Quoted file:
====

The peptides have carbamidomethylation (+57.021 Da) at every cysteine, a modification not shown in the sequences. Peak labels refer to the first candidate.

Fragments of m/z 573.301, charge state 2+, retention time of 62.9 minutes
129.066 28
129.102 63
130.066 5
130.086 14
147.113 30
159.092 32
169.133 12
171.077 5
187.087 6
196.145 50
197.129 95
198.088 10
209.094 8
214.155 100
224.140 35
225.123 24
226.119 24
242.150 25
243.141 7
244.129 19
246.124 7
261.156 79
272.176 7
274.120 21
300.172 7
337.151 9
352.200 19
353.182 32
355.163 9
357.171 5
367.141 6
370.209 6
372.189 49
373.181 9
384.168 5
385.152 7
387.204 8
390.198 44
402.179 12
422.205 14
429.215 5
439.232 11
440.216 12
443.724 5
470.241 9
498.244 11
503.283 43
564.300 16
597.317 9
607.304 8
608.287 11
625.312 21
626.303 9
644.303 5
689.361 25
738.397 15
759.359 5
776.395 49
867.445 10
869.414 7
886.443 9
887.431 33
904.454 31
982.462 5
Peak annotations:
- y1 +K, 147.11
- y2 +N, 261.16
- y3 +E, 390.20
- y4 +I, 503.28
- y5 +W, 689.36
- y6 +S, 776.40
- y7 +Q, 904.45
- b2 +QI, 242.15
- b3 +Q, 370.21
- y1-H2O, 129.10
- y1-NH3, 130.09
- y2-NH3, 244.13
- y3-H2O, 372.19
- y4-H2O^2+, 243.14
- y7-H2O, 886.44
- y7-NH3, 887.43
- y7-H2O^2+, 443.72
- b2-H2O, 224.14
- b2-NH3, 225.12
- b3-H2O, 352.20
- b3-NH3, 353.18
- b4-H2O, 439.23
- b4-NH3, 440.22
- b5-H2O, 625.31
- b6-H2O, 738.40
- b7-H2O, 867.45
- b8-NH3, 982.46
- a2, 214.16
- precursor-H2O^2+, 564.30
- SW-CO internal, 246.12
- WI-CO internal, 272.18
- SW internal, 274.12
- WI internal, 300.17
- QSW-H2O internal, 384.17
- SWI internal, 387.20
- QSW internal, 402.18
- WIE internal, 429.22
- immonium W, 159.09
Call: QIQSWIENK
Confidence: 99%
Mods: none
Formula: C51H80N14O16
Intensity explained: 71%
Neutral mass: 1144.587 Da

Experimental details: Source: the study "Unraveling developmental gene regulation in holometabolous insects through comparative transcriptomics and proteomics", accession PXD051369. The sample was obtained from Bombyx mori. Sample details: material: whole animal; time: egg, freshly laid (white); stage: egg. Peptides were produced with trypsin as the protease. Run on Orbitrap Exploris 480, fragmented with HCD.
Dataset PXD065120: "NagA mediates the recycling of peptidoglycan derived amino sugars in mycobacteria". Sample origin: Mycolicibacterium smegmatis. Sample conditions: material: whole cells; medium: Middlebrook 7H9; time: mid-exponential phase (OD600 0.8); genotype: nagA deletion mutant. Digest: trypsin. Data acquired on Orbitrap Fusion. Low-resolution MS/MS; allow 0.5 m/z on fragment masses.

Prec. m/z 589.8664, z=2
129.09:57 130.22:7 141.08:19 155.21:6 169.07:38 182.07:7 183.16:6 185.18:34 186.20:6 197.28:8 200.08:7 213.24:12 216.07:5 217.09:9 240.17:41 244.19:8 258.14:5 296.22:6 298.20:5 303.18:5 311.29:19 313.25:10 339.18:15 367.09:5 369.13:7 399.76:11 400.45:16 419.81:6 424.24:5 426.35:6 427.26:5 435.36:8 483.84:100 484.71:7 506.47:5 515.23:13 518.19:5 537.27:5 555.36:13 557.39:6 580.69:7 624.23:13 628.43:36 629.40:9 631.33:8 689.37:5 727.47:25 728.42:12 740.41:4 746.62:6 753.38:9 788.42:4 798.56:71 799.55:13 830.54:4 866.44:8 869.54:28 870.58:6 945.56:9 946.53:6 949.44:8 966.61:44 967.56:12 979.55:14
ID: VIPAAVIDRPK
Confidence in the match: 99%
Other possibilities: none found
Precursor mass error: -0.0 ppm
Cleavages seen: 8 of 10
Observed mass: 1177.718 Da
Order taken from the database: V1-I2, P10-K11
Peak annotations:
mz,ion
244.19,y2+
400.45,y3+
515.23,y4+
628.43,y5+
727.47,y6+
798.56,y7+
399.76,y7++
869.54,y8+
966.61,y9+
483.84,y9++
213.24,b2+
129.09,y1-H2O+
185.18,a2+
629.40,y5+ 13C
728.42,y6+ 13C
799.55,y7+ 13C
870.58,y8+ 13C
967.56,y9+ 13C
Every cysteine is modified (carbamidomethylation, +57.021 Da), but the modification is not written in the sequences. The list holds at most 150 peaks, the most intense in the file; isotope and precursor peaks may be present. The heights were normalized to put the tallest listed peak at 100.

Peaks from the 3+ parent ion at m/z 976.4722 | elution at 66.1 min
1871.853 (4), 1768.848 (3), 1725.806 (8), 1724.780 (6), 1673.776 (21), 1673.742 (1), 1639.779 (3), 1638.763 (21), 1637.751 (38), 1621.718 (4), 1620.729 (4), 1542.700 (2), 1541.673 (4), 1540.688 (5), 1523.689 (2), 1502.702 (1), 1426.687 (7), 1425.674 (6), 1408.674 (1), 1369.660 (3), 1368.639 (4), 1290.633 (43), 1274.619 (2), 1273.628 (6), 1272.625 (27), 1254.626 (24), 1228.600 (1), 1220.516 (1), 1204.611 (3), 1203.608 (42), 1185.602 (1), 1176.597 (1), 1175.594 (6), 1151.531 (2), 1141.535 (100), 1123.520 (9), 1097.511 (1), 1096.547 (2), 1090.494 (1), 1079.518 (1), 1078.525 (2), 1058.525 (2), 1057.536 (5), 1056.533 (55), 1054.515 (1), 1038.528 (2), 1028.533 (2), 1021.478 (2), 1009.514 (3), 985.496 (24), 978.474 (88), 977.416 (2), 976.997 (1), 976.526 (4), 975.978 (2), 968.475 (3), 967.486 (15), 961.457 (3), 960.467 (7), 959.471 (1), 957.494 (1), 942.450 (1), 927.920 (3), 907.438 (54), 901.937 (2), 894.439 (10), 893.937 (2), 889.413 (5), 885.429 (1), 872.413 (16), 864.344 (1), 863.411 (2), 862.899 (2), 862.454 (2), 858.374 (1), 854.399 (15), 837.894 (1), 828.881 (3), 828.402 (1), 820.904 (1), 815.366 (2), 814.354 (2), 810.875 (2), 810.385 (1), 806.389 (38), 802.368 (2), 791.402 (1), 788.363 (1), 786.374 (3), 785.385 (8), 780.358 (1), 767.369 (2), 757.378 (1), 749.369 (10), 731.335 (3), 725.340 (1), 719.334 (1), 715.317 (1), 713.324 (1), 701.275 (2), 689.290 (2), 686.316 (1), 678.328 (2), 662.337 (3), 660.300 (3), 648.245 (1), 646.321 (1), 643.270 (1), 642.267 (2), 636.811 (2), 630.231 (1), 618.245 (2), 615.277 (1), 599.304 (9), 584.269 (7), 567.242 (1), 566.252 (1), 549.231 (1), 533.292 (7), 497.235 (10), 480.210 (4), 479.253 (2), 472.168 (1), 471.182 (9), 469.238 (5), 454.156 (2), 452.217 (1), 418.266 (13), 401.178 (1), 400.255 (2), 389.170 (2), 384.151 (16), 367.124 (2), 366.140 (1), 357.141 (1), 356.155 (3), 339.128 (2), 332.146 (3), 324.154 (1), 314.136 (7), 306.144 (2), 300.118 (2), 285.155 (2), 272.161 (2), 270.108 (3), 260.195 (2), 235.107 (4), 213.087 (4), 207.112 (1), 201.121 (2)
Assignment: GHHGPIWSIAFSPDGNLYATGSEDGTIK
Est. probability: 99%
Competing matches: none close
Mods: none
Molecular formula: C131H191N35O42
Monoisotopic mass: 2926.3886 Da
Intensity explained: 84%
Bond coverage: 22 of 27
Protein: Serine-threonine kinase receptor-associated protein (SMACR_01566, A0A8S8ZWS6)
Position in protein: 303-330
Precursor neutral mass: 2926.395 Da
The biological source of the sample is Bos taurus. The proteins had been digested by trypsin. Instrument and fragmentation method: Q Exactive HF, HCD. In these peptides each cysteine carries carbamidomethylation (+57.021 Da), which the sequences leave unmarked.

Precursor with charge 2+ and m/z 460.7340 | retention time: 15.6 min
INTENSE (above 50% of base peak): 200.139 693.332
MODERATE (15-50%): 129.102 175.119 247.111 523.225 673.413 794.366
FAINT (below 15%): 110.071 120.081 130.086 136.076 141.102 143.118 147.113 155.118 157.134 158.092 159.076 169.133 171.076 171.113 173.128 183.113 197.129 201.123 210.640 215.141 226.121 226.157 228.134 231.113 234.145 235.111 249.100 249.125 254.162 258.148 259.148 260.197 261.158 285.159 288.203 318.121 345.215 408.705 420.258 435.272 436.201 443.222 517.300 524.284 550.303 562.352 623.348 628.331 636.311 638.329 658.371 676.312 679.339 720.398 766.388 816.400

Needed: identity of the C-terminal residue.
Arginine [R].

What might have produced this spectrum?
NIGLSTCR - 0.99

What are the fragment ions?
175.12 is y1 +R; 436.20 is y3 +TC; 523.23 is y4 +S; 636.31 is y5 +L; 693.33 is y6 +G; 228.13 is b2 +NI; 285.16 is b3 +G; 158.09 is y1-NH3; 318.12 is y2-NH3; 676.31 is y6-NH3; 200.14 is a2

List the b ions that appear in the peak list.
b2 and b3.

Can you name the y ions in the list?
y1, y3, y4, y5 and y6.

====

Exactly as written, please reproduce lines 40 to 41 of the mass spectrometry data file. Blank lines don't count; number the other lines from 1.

390.198 44
402.179 12